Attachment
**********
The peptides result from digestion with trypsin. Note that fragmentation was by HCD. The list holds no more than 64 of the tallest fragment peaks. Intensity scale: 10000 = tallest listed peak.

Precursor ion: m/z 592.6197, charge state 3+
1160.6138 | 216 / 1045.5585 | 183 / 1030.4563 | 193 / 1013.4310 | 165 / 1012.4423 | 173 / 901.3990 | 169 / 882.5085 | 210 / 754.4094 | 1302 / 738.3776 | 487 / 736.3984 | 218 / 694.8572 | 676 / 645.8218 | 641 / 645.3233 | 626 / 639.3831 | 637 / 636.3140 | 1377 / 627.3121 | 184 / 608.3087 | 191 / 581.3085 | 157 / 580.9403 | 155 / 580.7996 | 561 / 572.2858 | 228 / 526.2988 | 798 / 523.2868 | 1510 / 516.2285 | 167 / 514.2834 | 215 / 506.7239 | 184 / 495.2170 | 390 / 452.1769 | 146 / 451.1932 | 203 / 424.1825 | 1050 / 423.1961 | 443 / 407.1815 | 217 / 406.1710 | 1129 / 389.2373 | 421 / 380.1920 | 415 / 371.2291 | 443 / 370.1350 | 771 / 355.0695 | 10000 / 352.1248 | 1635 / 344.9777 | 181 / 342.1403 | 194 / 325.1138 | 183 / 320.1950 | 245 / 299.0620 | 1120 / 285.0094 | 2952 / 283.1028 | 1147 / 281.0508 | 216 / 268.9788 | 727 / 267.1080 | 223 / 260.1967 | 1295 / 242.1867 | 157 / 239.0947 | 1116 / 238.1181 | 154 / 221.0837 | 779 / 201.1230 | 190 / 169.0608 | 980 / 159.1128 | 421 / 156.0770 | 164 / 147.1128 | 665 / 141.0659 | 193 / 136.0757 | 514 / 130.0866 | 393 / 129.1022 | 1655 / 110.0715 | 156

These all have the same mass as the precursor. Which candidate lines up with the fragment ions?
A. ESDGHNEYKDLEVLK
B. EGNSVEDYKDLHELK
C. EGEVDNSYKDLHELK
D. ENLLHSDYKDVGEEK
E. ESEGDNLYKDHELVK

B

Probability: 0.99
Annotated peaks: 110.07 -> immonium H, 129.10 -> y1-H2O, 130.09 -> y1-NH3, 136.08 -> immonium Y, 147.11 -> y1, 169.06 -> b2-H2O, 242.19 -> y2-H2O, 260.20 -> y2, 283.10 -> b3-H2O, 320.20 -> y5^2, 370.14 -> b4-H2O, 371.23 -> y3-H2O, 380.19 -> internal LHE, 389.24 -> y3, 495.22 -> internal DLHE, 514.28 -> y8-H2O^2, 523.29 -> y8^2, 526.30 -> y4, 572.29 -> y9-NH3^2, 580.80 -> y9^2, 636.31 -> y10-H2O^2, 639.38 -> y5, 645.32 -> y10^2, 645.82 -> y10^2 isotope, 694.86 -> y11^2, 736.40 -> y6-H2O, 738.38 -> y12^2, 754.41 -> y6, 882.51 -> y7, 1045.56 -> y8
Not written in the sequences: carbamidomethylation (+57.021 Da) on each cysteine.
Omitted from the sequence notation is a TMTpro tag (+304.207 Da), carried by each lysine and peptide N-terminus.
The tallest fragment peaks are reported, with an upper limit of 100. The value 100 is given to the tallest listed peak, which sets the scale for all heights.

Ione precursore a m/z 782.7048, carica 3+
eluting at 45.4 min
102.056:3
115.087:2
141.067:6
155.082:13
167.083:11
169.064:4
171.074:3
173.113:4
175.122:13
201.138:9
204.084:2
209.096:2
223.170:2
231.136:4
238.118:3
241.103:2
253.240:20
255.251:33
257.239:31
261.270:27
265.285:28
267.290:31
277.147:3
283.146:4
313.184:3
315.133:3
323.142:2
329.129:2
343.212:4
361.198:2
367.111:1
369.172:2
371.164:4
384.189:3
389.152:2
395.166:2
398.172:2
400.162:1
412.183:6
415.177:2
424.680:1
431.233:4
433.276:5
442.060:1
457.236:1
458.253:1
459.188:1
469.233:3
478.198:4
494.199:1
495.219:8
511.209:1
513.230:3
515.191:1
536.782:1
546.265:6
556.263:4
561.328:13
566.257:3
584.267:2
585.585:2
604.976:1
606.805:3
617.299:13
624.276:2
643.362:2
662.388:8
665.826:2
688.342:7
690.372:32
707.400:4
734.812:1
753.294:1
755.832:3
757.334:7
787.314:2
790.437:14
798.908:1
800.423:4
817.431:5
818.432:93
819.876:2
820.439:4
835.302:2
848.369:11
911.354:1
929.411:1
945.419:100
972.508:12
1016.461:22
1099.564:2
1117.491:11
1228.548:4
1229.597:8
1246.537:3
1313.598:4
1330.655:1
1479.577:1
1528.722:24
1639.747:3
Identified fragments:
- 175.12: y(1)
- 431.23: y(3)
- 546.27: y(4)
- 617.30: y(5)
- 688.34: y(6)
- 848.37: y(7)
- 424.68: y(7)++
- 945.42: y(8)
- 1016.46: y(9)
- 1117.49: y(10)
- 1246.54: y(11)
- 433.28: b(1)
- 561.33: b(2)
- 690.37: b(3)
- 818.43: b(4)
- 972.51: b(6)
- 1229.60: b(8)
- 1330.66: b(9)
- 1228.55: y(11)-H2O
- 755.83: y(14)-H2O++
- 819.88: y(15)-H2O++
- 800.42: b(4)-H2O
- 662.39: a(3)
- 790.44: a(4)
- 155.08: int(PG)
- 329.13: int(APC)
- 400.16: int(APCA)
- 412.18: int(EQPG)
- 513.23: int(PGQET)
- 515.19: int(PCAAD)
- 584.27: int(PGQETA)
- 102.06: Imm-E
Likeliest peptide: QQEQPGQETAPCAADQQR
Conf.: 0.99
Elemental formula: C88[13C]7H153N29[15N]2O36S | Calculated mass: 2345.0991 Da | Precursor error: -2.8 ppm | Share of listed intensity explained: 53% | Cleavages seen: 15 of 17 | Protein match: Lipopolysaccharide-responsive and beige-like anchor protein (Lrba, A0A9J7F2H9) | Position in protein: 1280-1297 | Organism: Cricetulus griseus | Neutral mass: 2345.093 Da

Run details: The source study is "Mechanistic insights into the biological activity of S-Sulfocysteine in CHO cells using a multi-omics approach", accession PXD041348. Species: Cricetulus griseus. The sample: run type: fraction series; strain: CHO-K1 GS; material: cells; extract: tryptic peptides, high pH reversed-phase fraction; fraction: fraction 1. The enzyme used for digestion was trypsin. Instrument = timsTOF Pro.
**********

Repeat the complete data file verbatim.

The peptides result from digestion with trypsin. Note that fragmentation was by HCD. The list holds no more than 64 of the tallest fragment peaks. Intensity scale: 10000 = tallest listed peak.

Precursor ion: m/z 592.6197, charge state 3+
1160.6138 | 216 / 1045.5585 | 183 / 1030.4563 | 193 / 1013.4310 | 165 / 1012.4423 | 173 / 901.3990 | 169 / 882.5085 | 210 / 754.4094 | 1302 / 738.3776 | 487 / 736.3984 | 218 / 694.8572 | 676 / 645.8218 | 641 / 645.3233 | 626 / 639.3831 | 637 / 636.3140 | 1377 / 627.3121 | 184 / 608.3087 | 191 / 581.3085 | 157 / 580.9403 | 155 / 580.7996 | 561 / 572.2858 | 228 / 526.2988 | 798 / 523.2868 | 1510 / 516.2285 | 167 / 514.2834 | 215 / 506.7239 | 184 / 495.2170 | 390 / 452.1769 | 146 / 451.1932 | 203 / 424.1825 | 1050 / 423.1961 | 443 / 407.1815 | 217 / 406.1710 | 1129 / 389.2373 | 421 / 380.1920 | 415 / 371.2291 | 443 / 370.1350 | 771 / 355.0695 | 10000 / 352.1248 | 1635 / 344.9777 | 181 / 342.1403 | 194 / 325.1138 | 183 / 320.1950 | 245 / 299.0620 | 1120 / 285.0094 | 2952 / 283.1028 | 1147 / 281.0508 | 216 / 268.9788 | 727 / 267.1080 | 223 / 260.1967 | 1295 / 242.1867 | 157 / 239.0947 | 1116 / 238.1181 | 154 / 221.0837 | 779 / 201.1230 | 190 / 169.0608 | 980 / 159.1128 | 421 / 156.0770 | 164 / 147.1128 | 665 / 141.0659 | 193 / 136.0757 | 514 / 130.0866 | 393 / 129.1022 | 1655 / 110.0715 | 156

These all have the same mass as the precursor. Which candidate lines up with the fragment ions?
A. ESDGHNEYKDLEVLK
B. EGNSVEDYKDLHELK
C. EGEVDNSYKDLHELK
D. ENLLHSDYKDVGEEK
E. ESEGDNLYKDHELVK

B

Probability: 0.99
Annotated peaks: 110.07 -> immonium H, 129.10 -> y1-H2O, 130.09 -> y1-NH3, 136.08 -> immonium Y, 147.11 -> y1, 169.06 -> b2-H2O, 242.19 -> y2-H2O, 260.20 -> y2, 283.10 -> b3-H2O, 320.20 -> y5^2, 370.14 -> b4-H2O, 371.23 -> y3-H2O, 380.19 -> internal LHE, 389.24 -> y3, 495.22 -> internal DLHE, 514.28 -> y8-H2O^2, 523.29 -> y8^2, 526.30 -> y4, 572.29 -> y9-NH3^2, 580.80 -> y9^2, 636.31 -> y10-H2O^2, 639.38 -> y5, 645.32 -> y10^2, 645.82 -> y10^2 isotope, 694.86 -> y11^2, 736.40 -> y6-H2O, 738.38 -> y12^2, 754.41 -> y6, 882.51 -> y7, 1045.56 -> y8
Not written in the sequences: carbamidomethylation (+57.021 Da) on each cysteine.
Omitted from the sequence notation is a TMTpro tag (+304.207 Da), carried by each lysine and peptide N-terminus.
The tallest fragment peaks are reported, with an upper limit of 100. The value 100 is given to the tallest listed peak, which sets the scale for all heights.

Ione precursore a m/z 782.7048, carica 3+
eluting at 45.4 min
102.056:3
115.087:2
141.067:6
155.082:13
167.083:11
169.064:4
171.074:3
173.113:4
175.122:13
201.138:9
204.084:2
209.096:2
223.170:2
231.136:4
238.118:3
241.103:2
253.240:20
255.251:33
257.239:31
261.270:27
265.285:28
267.290:31
277.147:3
283.146:4
313.184:3
315.133:3
323.142:2
329.129:2
343.212:4
361.198:2
367.111:1
369.172:2
371.164:4
384.189:3
389.152:2
395.166:2
398.172:2
400.162:1
412.183:6
415.177:2
424.680:1
431.233:4
433.276:5
442.060:1
457.236:1
458.253:1
459.188:1
469.233:3
478.198:4
494.199:1
495.219:8
511.209:1
513.230:3
515.191:1
536.782:1
546.265:6
556.263:4
561.328:13
566.257:3
584.267:2
585.585:2
604.976:1
606.805:3
617.299:13
624.276:2
643.362:2
662.388:8
665.826:2
688.342:7
690.372:32
707.400:4
734.812:1
753.294:1
755.832:3
757.334:7
787.314:2
790.437:14
798.908:1
800.423:4
817.431:5
818.432:93
819.876:2
820.439:4
835.302:2
848.369:11
911.354:1
929.411:1
945.419:100
972.508:12
1016.461:22
1099.564:2
1117.491:11
1228.548:4
1229.597:8
1246.537:3
1313.598:4
1330.655:1
1479.577:1
1528.722:24
1639.747:3
Identified fragments:
- 175.12: y(1)
- 431.23: y(3)
- 546.27: y(4)
- 617.30: y(5)
- 688.34: y(6)
- 848.37: y(7)
- 424.68: y(7)++
- 945.42: y(8)
- 1016.46: y(9)
- 1117.49: y(10)
- 1246.54: y(11)
- 433.28: b(1)
- 561.33: b(2)
- 690.37: b(3)
- 818.43: b(4)
- 972.51: b(6)
- 1229.60: b(8)
- 1330.66: b(9)
- 1228.55: y(11)-H2O
- 755.83: y(14)-H2O++
- 819.88: y(15)-H2O++
- 800.42: b(4)-H2O
- 662.39: a(3)
- 790.44: a(4)
- 155.08: int(PG)
- 329.13: int(APC)
- 400.16: int(APCA)
- 412.18: int(EQPG)
- 513.23: int(PGQET)
- 515.19: int(PCAAD)
- 584.27: int(PGQETA)
- 102.06: Imm-E
Likeliest peptide: QQEQPGQETAPCAADQQR
Conf.: 0.99
Elemental formula: C88[13C]7H153N29[15N]2O36S | Calculated mass: 2345.0991 Da | Precursor error: -2.8 ppm | Share of listed intensity explained: 53% | Cleavages seen: 15 of 17 | Protein match: Lipopolysaccharide-responsive and beige-like anchor protein (Lrba, A0A9J7F2H9) | Position in protein: 1280-1297 | Organism: Cricetulus griseus | Neutral mass: 2345.093 Da

Run details: The source study is "Mechanistic insights into the biological activity of S-Sulfocysteine in CHO cells using a multi-omics approach", accession PXD041348. Species: Cricetulus griseus. The sample: run type: fraction series; strain: CHO-K1 GS; material: cells; extract: tryptic peptides, high pH reversed-phase fraction; fraction: fraction 1. The enzyme used for digestion was trypsin. Instrument = timsTOF Pro.